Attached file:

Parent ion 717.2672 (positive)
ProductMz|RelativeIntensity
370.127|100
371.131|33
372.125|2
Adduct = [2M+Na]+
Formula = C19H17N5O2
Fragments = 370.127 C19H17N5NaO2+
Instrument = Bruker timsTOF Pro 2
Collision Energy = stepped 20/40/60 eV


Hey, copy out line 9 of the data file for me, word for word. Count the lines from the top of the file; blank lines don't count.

Instrument = Bruker timsTOF Pro 2